Staff Reporter

NEW DELHI: Come March and early morning risers will be able to catch a glimpse of two interesting eclipses.

According to Nehru Planetarium Director N. Rathnasree, as a result of all the excitement of Saturn opposition on February 10, two eclipses -- a total lunar eclipse on March 4 and a partial solar eclipse on March 19 -- will be seen from India.

The relevant timings for the lunar eclipse vary. While the penumbral part of the eclipse that will begin 1:46:27 a.m. will be difficult to see, the visible part of the eclipse begins at 3:00:01 a.m. The total phase of the eclipse will begin at 4:13:46 a.m., while the maximum part of the eclipse will occur at 4:50:52 a.m. While the total phase of the eclipse will end at 5:27:58 a.m., the partial phase will end at 6:41:42 a.m.

Revealing that the moon will set in the Capital at 6:51 a.m., Dr. Rathnasree says: "In Mumbai, the moon will set at 7:03 a.m., while in Kolkata the moon will set at 6:02 a.m. The eastern parts of the country will therefore see a partially eclipsed moon setting. As one moves westward, the partial phase of the eclipse will be over as the moon sets. All in all, there will be interesting views of the eclipse to be seen all over the country, with a fairly long duration of the totality of the eclipse of 1 hour 14 minutes."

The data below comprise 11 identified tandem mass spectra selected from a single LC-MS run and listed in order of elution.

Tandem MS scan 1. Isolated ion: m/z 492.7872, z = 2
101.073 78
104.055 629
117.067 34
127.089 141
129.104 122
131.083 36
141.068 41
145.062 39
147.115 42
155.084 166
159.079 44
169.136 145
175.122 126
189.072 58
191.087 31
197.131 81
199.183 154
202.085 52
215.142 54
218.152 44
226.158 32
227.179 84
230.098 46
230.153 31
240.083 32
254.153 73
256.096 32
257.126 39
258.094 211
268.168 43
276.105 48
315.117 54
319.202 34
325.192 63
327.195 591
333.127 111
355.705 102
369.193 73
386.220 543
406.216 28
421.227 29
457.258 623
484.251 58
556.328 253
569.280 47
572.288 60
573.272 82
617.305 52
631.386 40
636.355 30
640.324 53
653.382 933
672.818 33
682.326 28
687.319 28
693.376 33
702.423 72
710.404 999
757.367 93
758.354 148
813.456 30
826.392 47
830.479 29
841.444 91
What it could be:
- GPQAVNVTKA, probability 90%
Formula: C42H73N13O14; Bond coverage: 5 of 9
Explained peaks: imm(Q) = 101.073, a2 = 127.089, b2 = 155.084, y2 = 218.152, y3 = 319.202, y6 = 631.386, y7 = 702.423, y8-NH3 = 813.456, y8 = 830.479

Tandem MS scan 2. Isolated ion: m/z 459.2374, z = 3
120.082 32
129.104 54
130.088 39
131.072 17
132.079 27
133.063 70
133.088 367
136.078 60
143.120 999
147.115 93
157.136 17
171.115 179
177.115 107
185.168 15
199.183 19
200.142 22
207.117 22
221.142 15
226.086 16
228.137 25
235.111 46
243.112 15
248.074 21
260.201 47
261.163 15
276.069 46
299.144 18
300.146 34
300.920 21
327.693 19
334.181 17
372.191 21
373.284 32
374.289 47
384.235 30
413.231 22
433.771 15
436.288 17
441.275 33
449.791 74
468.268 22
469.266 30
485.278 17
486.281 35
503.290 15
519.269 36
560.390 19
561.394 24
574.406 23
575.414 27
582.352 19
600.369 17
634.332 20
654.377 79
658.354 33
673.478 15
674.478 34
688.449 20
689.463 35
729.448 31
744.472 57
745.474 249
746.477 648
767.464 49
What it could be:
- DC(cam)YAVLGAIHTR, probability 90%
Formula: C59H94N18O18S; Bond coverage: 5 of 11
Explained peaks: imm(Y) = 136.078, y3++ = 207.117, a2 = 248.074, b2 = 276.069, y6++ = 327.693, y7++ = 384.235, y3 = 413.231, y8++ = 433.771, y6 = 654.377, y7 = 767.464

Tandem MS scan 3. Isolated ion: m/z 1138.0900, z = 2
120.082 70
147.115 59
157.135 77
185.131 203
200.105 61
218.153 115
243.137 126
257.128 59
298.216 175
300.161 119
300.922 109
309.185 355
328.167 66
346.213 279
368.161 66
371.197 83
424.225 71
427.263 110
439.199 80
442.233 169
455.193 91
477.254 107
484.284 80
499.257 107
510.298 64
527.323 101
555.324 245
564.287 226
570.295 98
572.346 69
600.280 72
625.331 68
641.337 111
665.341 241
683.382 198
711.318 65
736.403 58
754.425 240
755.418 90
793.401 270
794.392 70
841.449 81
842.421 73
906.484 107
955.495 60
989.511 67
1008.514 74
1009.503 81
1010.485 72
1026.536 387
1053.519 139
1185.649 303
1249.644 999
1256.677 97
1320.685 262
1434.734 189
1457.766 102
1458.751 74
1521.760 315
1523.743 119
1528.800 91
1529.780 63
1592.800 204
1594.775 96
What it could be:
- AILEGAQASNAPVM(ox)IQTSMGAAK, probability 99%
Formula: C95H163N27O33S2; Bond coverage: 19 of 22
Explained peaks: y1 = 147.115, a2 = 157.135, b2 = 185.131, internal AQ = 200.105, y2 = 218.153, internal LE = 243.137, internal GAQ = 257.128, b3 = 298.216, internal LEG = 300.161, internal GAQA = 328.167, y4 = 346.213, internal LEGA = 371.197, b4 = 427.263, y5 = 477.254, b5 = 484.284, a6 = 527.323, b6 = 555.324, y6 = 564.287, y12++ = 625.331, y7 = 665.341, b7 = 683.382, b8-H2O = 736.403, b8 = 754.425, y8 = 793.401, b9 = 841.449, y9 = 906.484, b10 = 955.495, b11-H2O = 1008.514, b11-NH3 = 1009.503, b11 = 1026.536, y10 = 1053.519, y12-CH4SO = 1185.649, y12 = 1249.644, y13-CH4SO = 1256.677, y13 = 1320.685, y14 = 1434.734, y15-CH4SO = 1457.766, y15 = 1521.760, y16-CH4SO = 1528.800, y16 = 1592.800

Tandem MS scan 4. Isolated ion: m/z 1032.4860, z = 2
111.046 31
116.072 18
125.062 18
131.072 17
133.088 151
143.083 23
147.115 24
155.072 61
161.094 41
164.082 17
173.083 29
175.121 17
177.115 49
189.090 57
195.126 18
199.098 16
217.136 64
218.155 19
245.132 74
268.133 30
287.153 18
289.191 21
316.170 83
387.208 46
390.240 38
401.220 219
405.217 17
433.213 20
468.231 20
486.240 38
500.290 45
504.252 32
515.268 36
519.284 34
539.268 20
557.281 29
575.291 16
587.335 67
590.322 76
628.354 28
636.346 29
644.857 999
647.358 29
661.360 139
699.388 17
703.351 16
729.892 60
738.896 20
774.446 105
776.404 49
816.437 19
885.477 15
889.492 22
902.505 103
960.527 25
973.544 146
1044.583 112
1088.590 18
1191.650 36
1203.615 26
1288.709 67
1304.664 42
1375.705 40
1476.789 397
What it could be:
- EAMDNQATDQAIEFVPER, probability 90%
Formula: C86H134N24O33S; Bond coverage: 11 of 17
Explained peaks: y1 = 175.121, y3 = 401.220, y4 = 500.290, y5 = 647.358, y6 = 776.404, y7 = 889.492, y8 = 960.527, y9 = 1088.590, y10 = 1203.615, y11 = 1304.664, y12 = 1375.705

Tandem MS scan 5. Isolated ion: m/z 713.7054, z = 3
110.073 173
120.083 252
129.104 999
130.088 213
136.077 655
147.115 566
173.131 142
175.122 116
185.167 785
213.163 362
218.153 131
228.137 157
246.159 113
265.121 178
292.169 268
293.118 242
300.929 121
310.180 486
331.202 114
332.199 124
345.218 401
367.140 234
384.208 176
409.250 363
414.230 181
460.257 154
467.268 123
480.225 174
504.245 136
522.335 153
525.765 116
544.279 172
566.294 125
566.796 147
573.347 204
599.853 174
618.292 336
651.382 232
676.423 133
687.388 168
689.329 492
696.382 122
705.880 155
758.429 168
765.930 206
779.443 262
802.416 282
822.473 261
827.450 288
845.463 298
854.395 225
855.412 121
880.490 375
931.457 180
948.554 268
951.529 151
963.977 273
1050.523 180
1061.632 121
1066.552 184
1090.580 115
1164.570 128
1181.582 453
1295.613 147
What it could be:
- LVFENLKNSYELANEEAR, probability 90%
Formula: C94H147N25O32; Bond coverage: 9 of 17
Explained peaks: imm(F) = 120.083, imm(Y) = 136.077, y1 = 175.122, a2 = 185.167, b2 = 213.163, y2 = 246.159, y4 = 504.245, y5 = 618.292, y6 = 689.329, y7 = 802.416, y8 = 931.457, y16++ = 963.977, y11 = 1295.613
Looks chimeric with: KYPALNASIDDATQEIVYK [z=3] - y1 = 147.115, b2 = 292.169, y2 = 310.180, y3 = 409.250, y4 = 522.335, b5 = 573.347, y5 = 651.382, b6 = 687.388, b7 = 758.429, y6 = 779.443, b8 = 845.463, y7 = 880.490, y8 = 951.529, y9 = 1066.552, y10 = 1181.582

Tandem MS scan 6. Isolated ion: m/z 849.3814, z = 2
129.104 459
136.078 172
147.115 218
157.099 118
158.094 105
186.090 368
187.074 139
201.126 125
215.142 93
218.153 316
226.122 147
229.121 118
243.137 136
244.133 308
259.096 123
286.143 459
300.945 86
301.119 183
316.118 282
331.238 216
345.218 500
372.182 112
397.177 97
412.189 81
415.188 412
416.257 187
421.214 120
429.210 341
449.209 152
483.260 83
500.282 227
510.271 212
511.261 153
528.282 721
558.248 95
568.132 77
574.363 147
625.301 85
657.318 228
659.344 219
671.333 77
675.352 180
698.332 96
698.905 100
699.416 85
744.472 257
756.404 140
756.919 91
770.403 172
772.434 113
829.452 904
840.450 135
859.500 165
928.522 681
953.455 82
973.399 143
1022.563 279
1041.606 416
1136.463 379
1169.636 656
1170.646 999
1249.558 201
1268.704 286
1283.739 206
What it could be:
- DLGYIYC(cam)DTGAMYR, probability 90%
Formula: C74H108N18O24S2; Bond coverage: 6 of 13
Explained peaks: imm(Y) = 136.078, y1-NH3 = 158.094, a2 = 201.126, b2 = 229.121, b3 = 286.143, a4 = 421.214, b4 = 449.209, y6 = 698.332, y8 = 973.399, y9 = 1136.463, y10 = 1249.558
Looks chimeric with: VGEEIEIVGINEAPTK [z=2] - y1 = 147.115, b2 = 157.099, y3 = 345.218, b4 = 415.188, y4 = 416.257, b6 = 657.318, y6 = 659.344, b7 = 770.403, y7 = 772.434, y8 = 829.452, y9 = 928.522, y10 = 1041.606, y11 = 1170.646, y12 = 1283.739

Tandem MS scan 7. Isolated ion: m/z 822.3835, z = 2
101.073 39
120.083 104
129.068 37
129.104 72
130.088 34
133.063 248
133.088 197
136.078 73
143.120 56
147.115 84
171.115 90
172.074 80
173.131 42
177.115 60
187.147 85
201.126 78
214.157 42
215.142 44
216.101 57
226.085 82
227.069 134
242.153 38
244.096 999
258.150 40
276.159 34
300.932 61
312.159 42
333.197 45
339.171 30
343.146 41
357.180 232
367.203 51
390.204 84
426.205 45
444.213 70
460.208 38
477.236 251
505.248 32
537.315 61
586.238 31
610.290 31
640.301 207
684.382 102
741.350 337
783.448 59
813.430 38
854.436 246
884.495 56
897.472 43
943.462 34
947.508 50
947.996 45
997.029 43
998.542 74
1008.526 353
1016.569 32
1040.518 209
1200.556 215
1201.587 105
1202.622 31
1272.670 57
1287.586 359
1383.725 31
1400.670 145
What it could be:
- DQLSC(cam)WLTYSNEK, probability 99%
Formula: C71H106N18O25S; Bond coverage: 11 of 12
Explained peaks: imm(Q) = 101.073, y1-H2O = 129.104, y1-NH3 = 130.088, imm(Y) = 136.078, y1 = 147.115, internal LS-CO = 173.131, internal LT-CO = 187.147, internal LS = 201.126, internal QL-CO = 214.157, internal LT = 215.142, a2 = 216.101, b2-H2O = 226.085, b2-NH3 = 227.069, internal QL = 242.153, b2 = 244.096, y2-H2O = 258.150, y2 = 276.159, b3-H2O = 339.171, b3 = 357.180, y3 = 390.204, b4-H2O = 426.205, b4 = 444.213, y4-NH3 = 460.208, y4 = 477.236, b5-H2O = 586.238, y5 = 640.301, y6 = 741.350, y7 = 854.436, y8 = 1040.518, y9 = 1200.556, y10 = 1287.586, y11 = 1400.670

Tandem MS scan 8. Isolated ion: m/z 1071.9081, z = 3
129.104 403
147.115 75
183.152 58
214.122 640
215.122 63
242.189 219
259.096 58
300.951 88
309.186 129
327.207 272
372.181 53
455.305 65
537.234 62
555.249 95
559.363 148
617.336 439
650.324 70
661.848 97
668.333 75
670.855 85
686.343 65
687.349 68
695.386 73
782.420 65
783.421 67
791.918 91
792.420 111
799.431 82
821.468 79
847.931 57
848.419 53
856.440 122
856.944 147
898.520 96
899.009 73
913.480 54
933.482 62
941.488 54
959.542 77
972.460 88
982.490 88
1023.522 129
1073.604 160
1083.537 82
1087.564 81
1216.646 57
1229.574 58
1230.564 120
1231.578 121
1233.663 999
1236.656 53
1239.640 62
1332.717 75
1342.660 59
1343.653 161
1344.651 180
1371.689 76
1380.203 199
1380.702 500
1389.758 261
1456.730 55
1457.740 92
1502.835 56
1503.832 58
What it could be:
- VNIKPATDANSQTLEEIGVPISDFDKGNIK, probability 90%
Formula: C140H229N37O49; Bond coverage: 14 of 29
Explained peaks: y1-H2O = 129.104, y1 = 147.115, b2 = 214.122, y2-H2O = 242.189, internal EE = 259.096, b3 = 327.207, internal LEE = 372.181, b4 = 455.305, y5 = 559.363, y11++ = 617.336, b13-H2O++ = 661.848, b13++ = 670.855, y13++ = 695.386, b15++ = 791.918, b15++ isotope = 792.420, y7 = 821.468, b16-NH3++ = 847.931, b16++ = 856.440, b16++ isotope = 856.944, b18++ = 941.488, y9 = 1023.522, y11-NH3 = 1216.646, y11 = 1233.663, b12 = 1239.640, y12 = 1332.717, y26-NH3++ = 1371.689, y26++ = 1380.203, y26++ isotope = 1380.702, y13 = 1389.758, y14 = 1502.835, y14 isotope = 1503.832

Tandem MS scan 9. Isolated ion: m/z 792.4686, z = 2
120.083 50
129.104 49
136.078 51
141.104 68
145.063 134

Emphasising that eclipses or positions of planets do not affect our lives in any way, the Nehru Planetarium Director says there is no compelling evidence -- theoretical or observational -- to make us believe in astrological predictions that are made with every astronomical event.

On the partial solar eclipse of March 19 that will be seen from India and other parts of Asia, Dr. Rathnasree says Kolkata and other eastern parts of India will have the sunrise before the beginning of the partial phase of the eclipse, while regions westward will witness the sun already into the eclipse as it rises.

"The sun rises at 6:27 a.m., by which time 13.8 per cent of the disk of the sun will be covered in eclipse. The maximum of eclipse, when about 30 per cent of the disk of the sun will be covered by the moon, will occur at 6:53:48 a.m. and the eclipse will end at 7:40:53 a.m. This solar eclipse is a partial one as seen from any part of the world, where it is visible," adds Nehru Planetarium Director.